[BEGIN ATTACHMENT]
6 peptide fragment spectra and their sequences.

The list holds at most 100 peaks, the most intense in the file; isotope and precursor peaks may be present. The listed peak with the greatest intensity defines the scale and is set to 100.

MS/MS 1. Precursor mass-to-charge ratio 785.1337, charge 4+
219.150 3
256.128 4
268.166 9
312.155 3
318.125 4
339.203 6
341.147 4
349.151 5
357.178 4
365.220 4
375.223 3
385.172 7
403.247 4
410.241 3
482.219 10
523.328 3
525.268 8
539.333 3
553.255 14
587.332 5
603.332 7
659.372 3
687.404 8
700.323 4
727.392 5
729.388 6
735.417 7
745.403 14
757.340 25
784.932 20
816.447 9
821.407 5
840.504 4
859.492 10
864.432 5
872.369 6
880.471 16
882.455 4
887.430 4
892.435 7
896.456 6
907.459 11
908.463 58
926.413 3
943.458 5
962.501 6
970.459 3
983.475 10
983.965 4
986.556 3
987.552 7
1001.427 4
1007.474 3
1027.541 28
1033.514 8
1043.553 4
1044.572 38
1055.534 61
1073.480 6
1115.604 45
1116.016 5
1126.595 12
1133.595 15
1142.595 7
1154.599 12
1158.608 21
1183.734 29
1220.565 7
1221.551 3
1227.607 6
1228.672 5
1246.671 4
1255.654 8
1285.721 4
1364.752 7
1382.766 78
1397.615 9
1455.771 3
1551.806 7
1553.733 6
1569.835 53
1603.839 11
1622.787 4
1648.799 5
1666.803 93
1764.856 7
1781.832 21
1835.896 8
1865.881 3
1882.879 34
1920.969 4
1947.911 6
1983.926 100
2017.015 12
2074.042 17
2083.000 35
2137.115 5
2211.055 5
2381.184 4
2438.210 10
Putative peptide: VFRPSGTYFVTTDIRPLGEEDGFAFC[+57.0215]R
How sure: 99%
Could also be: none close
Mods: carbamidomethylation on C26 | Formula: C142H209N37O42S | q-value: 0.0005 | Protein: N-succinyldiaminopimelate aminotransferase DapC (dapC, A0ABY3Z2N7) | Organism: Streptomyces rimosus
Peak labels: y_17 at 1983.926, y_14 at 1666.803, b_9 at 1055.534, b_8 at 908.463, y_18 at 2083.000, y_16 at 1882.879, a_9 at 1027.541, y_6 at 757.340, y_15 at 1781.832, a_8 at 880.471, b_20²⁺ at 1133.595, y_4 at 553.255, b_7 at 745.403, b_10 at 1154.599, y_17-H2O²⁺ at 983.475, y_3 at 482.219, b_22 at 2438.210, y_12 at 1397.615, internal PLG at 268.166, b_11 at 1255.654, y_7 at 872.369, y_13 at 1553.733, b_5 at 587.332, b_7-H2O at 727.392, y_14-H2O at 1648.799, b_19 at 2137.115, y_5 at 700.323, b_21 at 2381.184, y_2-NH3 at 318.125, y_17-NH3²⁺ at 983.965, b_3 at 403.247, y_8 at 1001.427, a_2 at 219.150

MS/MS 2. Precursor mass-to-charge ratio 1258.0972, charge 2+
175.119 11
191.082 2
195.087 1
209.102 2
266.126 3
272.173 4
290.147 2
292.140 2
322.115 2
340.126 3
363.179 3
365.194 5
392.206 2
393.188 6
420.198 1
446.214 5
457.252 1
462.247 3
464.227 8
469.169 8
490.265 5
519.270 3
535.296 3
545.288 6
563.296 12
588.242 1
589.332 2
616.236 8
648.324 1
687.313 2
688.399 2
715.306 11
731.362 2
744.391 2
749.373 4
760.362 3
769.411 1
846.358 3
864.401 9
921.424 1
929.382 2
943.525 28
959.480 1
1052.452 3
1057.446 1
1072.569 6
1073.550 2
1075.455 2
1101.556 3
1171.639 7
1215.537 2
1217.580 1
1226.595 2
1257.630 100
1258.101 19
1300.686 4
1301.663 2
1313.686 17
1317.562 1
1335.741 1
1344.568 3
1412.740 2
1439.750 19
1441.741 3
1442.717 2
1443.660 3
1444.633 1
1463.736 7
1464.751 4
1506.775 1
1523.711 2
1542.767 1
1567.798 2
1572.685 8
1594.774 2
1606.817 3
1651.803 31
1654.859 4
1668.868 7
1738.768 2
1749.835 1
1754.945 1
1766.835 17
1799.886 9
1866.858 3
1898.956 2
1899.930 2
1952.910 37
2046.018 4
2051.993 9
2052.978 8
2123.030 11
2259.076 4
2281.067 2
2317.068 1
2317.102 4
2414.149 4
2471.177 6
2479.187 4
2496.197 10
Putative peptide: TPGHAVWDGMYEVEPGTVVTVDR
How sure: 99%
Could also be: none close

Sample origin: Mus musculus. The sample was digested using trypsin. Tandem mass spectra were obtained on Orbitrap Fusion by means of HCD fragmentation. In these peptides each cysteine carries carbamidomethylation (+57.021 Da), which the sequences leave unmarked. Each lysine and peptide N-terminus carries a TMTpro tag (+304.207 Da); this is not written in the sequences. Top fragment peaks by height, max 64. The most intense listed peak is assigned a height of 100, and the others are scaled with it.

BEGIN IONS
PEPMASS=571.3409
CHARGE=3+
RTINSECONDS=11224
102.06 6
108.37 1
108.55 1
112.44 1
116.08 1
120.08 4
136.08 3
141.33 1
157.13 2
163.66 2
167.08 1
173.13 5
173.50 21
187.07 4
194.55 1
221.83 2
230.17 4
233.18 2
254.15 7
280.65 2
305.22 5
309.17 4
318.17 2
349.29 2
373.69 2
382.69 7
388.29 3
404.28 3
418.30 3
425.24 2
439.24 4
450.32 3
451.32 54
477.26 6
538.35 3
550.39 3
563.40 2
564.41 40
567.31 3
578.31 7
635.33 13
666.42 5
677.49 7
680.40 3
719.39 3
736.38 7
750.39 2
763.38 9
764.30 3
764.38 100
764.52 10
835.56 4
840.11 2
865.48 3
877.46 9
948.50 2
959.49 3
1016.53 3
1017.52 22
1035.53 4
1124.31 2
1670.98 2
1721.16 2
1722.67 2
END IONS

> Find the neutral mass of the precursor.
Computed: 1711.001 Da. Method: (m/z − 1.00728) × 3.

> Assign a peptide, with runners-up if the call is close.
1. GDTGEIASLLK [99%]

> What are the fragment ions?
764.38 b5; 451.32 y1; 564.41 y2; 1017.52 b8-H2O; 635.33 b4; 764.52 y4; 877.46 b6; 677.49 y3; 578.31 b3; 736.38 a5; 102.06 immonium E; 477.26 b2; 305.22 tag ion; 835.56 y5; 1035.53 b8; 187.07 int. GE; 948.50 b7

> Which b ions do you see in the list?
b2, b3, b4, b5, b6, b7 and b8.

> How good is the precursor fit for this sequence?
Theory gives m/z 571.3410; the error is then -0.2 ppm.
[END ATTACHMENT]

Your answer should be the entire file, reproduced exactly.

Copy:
6 peptide fragment spectra and their sequences.

The list holds at most 100 peaks, the most intense in the file; isotope and precursor peaks may be present. The listed peak with the greatest intensity defines the scale and is set to 100.

MS/MS 1. Precursor mass-to-charge ratio 785.1337, charge 4+
219.150 3
256.128 4
268.166 9
312.155 3
318.125 4
339.203 6
341.147 4
349.151 5
357.178 4
365.220 4
375.223 3
385.172 7
403.247 4
410.241 3
482.219 10
523.328 3
525.268 8
539.333 3
553.255 14
587.332 5
603.332 7
659.372 3
687.404 8
700.323 4
727.392 5
729.388 6
735.417 7
745.403 14
757.340 25
784.932 20
816.447 9
821.407 5
840.504 4
859.492 10
864.432 5
872.369 6
880.471 16
882.455 4
887.430 4
892.435 7
896.456 6
907.459 11
908.463 58
926.413 3
943.458 5
962.501 6
970.459 3
983.475 10
983.965 4
986.556 3
987.552 7
1001.427 4
1007.474 3
1027.541 28
1033.514 8
1043.553 4
1044.572 38
1055.534 61
1073.480 6
1115.604 45
1116.016 5
1126.595 12
1133.595 15
1142.595 7
1154.599 12
1158.608 21
1183.734 29
1220.565 7
1221.551 3
1227.607 6
1228.672 5
1246.671 4
1255.654 8
1285.721 4
1364.752 7
1382.766 78
1397.615 9
1455.771 3
1551.806 7
1553.733 6
1569.835 53
1603.839 11
1622.787 4
1648.799 5
1666.803 93
1764.856 7
1781.832 21
1835.896 8
1865.881 3
1882.879 34
1920.969 4
1947.911 6
1983.926 100
2017.015 12
2074.042 17
2083.000 35
2137.115 5
2211.055 5
2381.184 4
2438.210 10
Putative peptide: VFRPSGTYFVTTDIRPLGEEDGFAFC[+57.0215]R
How sure: 99%
Could also be: none close
Mods: carbamidomethylation on C26 | Formula: C142H209N37O42S | q-value: 0.0005 | Protein: N-succinyldiaminopimelate aminotransferase DapC (dapC, A0ABY3Z2N7) | Organism: Streptomyces rimosus
Peak labels: y_17 at 1983.926, y_14 at 1666.803, b_9 at 1055.534, b_8 at 908.463, y_18 at 2083.000, y_16 at 1882.879, a_9 at 1027.541, y_6 at 757.340, y_15 at 1781.832, a_8 at 880.471, b_20²⁺ at 1133.595, y_4 at 553.255, b_7 at 745.403, b_10 at 1154.599, y_17-H2O²⁺ at 983.475, y_3 at 482.219, b_22 at 2438.210, y_12 at 1397.615, internal PLG at 268.166, b_11 at 1255.654, y_7 at 872.369, y_13 at 1553.733, b_5 at 587.332, b_7-H2O at 727.392, y_14-H2O at 1648.799, b_19 at 2137.115, y_5 at 700.323, b_21 at 2381.184, y_2-NH3 at 318.125, y_17-NH3²⁺ at 983.965, b_3 at 403.247, y_8 at 1001.427, a_2 at 219.150

MS/MS 2. Precursor mass-to-charge ratio 1258.0972, charge 2+
175.119 11
191.082 2
195.087 1
209.102 2
266.126 3
272.173 4
290.147 2
292.140 2
322.115 2
340.126 3
363.179 3
365.194 5
392.206 2
393.188 6
420.198 1
446.214 5
457.252 1
462.247 3
464.227 8
469.169 8
490.265 5
519.270 3
535.296 3
545.288 6
563.296 12
588.242 1
589.332 2
616.236 8
648.324 1
687.313 2
688.399 2
715.306 11
731.362 2
744.391 2
749.373 4
760.362 3
769.411 1
846.358 3
864.401 9
921.424 1
929.382 2
943.525 28
959.480 1
1052.452 3
1057.446 1
1072.569 6
1073.550 2
1075.455 2
1101.556 3
1171.639 7
1215.537 2
1217.580 1
1226.595 2
1257.630 100
1258.101 19
1300.686 4
1301.663 2
1313.686 17
1317.562 1
1335.741 1
1344.568 3
1412.740 2
1439.750 19
1441.741 3
1442.717 2
1443.660 3
1444.633 1
1463.736 7
1464.751 4
1506.775 1
1523.711 2
1542.767 1
1567.798 2
1572.685 8
1594.774 2
1606.817 3
1651.803 31
1654.859 4
1668.868 7
1738.768 2
1749.835 1
1754.945 1
1766.835 17
1799.886 9
1866.858 3
1898.956 2
1899.930 2
1952.910 37
2046.018 4
2051.993 9
2052.978 8
2123.030 11
2259.076 4
2281.067 2
2317.068 1
2317.102 4
2414.149 4
2471.177 6
2479.187 4
2496.197 10
Putative peptide: TPGHAVWDGMYEVEPGTVVTVDR
How sure: 99%
Could also be: none close

Sample origin: Mus musculus. The sample was digested using trypsin. Tandem mass spectra were obtained on Orbitrap Fusion by means of HCD fragmentation. In these peptides each cysteine carries carbamidomethylation (+57.021 Da), which the sequences leave unmarked. Each lysine and peptide N-terminus carries a TMTpro tag (+304.207 Da); this is not written in the sequences. Top fragment peaks by height, max 64. The most intense listed peak is assigned a height of 100, and the others are scaled with it.

BEGIN IONS
PEPMASS=571.3409
CHARGE=3+
RTINSECONDS=11224
102.06 6
108.37 1
108.55 1
112.44 1
116.08 1
120.08 4
136.08 3
141.33 1
157.13 2
163.66 2
167.08 1
173.13 5
173.50 21
187.07 4
194.55 1
221.83 2
230.17 4
233.18 2
254.15 7
280.65 2
305.22 5
309.17 4
318.17 2
349.29 2
373.69 2
382.69 7
388.29 3
404.28 3
418.30 3
425.24 2
439.24 4
450.32 3
451.32 54
477.26 6
538.35 3
550.39 3
563.40 2
564.41 40
567.31 3
578.31 7
635.33 13
666.42 5
677.49 7
680.40 3
719.39 3
736.38 7
750.39 2
763.38 9
764.30 3
764.38 100
764.52 10
835.56 4
840.11 2
865.48 3
877.46 9
948.50 2
959.49 3
1016.53 3
1017.52 22
1035.53 4
1124.31 2
1670.98 2
1721.16 2
1722.67 2
END IONS

> Find the neutral mass of the precursor.
Computed: 1711.001 Da. Method: (m/z − 1.00728) × 3.

> Assign a peptide, with runners-up if the call is close.
1. GDTGEIASLLK [99%]

> What are the fragment ions?
764.38 b5; 451.32 y1; 564.41 y2; 1017.52 b8-H2O; 635.33 b4; 764.52 y4; 877.46 b6; 677.49 y3; 578.31 b3; 736.38 a5; 102.06 immonium E; 477.26 b2; 305.22 tag ion; 835.56 y5; 1035.53 b8; 187.07 int. GE; 948.50 b7

> Which b ions do you see in the list?
b2, b3, b4, b5, b6, b7 and b8.

> How good is the precursor fit for this sequence?
Theory gives m/z 571.3410; the error is then -0.2 ppm.